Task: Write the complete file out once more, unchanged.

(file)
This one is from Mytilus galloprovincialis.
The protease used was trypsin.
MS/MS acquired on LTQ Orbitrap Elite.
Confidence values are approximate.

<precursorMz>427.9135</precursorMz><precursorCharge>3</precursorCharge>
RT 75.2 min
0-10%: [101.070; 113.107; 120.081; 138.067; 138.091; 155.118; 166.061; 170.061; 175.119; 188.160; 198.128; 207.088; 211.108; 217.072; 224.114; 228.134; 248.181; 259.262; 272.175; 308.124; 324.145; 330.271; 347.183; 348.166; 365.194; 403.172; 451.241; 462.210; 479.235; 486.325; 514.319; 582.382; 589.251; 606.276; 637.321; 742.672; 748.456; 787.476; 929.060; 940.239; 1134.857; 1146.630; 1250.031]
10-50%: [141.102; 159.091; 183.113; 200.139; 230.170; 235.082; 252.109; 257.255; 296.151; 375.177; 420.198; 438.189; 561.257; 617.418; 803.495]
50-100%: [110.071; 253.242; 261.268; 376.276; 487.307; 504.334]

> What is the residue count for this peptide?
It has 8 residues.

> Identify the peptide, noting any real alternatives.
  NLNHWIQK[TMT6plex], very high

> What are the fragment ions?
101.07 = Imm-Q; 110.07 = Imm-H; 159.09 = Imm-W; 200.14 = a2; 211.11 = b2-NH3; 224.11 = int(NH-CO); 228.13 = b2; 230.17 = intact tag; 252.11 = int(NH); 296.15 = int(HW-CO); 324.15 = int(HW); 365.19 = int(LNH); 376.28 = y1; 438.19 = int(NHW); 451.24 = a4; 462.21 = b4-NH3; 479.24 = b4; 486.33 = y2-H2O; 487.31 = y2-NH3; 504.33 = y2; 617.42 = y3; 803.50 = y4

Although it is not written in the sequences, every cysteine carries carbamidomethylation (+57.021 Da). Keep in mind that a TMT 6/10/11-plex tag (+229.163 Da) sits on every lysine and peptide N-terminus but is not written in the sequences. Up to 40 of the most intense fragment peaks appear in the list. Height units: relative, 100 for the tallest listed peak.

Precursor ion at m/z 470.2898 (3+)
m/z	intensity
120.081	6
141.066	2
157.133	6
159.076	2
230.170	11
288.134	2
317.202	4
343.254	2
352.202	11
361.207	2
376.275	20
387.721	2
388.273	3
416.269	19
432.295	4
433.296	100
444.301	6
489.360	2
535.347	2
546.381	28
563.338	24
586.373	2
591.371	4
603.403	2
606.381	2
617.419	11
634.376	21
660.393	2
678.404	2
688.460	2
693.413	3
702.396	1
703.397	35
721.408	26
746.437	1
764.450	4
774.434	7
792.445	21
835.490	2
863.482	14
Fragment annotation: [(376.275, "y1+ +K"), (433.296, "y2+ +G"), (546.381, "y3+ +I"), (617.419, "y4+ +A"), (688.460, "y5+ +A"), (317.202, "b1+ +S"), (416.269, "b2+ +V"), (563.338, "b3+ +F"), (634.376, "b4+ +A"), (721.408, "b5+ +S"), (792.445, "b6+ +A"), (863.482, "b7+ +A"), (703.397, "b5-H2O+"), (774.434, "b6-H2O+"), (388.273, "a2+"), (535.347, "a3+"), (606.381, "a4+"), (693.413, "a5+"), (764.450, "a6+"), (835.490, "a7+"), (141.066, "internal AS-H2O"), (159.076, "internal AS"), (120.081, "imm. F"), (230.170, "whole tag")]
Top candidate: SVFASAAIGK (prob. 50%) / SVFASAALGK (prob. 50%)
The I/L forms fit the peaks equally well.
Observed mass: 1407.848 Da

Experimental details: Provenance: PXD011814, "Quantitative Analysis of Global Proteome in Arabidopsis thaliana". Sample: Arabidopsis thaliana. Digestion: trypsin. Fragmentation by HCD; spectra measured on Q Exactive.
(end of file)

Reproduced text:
This one is from Mytilus galloprovincialis.
The protease used was trypsin.
MS/MS acquired on LTQ Orbitrap Elite.
Confidence values are approximate.

<precursorMz>427.9135</precursorMz><precursorCharge>3</precursorCharge>
RT 75.2 min
0-10%: [101.070; 113.107; 120.081; 138.067; 138.091; 155.118; 166.061; 170.061; 175.119; 188.160; 198.128; 207.088; 211.108; 217.072; 224.114; 228.134; 248.181; 259.262; 272.175; 308.124; 324.145; 330.271; 347.183; 348.166; 365.194; 403.172; 451.241; 462.210; 479.235; 486.325; 514.319; 582.382; 589.251; 606.276; 637.321; 742.672; 748.456; 787.476; 929.060; 940.239; 1134.857; 1146.630; 1250.031]
10-50%: [141.102; 159.091; 183.113; 200.139; 230.170; 235.082; 252.109; 257.255; 296.151; 375.177; 420.198; 438.189; 561.257; 617.418; 803.495]
50-100%: [110.071; 253.242; 261.268; 376.276; 487.307; 504.334]

> What is the residue count for this peptide?
It has 8 residues.

> Identify the peptide, noting any real alternatives.
  NLNHWIQK[TMT6plex], very high

> What are the fragment ions?
101.07 = Imm-Q; 110.07 = Imm-H; 159.09 = Imm-W; 200.14 = a2; 211.11 = b2-NH3; 224.11 = int(NH-CO); 228.13 = b2; 230.17 = intact tag; 252.11 = int(NH); 296.15 = int(HW-CO); 324.15 = int(HW); 365.19 = int(LNH); 376.28 = y1; 438.19 = int(NHW); 451.24 = a4; 462.21 = b4-NH3; 479.24 = b4; 486.33 = y2-H2O; 487.31 = y2-NH3; 504.33 = y2; 617.42 = y3; 803.50 = y4

Although it is not written in the sequences, every cysteine carries carbamidomethylation (+57.021 Da). Keep in mind that a TMT 6/10/11-plex tag (+229.163 Da) sits on every lysine and peptide N-terminus but is not written in the sequences. Up to 40 of the most intense fragment peaks appear in the list. Height units: relative, 100 for the tallest listed peak.

Precursor ion at m/z 470.2898 (3+)
m/z	intensity
120.081	6
141.066	2
157.133	6
159.076	2
230.170	11
288.134	2
317.202	4
343.254	2
352.202	11
361.207	2
376.275	20
387.721	2
388.273	3
416.269	19
432.295	4
433.296	100
444.301	6
489.360	2
535.347	2
546.381	28
563.338	24
586.373	2
591.371	4
603.403	2
606.381	2
617.419	11
634.376	21
660.393	2
678.404	2
688.460	2
693.413	3
702.396	1
703.397	35
721.408	26
746.437	1
764.450	4
774.434	7
792.445	21
835.490	2
863.482	14
Fragment annotation: [(376.275, "y1+ +K"), (433.296, "y2+ +G"), (546.381, "y3+ +I"), (617.419, "y4+ +A"), (688.460, "y5+ +A"), (317.202, "b1+ +S"), (416.269, "b2+ +V"), (563.338, "b3+ +F"), (634.376, "b4+ +A"), (721.408, "b5+ +S"), (792.445, "b6+ +A"), (863.482, "b7+ +A"), (703.397, "b5-H2O+"), (774.434, "b6-H2O+"), (388.273, "a2+"), (535.347, "a3+"), (606.381, "a4+"), (693.413, "a5+"), (764.450, "a6+"), (835.490, "a7+"), (141.066, "internal AS-H2O"), (159.076, "internal AS"), (120.081, "imm. F"), (230.170, "whole tag")]
Top candidate: SVFASAAIGK (prob. 50%) / SVFASAALGK (prob. 50%)
The I/L forms fit the peaks equally well.
Observed mass: 1407.848 Da

Experimental details: Provenance: PXD011814, "Quantitative Analysis of Global Proteome in Arabidopsis thaliana". Sample: Arabidopsis thaliana. Digestion: trypsin. Fragmentation by HCD; spectra measured on Q Exactive.